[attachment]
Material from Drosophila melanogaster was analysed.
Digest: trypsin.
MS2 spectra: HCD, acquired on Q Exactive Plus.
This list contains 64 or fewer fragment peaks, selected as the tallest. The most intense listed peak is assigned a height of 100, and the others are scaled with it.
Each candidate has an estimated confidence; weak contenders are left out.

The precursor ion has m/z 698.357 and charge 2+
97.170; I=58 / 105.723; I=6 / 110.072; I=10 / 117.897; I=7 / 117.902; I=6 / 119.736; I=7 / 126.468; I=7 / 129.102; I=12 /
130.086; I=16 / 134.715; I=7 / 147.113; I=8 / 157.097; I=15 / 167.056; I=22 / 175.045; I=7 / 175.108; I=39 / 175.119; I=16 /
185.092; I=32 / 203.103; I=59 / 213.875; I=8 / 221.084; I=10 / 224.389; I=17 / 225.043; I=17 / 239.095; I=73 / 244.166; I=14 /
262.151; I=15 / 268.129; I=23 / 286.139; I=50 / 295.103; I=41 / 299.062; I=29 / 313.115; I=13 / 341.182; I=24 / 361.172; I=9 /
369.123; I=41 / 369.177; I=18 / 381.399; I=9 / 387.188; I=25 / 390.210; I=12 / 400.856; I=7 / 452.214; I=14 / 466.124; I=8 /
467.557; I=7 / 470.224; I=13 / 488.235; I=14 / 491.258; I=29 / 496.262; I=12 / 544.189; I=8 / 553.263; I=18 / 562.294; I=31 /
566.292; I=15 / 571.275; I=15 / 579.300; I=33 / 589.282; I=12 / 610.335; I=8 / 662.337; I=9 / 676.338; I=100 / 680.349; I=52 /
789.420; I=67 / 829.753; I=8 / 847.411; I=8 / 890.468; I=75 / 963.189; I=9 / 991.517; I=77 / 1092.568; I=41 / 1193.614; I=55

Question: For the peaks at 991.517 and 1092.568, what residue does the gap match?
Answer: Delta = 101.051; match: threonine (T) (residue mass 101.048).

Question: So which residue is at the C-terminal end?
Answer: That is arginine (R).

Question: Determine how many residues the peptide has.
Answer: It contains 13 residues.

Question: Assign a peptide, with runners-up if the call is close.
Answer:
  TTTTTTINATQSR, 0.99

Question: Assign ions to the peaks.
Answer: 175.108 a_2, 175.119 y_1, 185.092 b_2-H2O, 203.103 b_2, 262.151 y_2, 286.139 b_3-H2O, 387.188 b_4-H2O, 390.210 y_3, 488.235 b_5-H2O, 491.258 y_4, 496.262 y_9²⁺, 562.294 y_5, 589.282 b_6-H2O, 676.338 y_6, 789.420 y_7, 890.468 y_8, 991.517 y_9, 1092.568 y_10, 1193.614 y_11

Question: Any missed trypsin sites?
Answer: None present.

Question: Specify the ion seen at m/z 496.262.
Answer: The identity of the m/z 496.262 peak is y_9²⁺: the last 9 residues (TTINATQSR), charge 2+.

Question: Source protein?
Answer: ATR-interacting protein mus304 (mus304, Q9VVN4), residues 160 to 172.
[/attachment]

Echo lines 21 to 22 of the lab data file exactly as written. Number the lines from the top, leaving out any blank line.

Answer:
Question: Assign a peptide, with runners-up if the call is close.
Answer: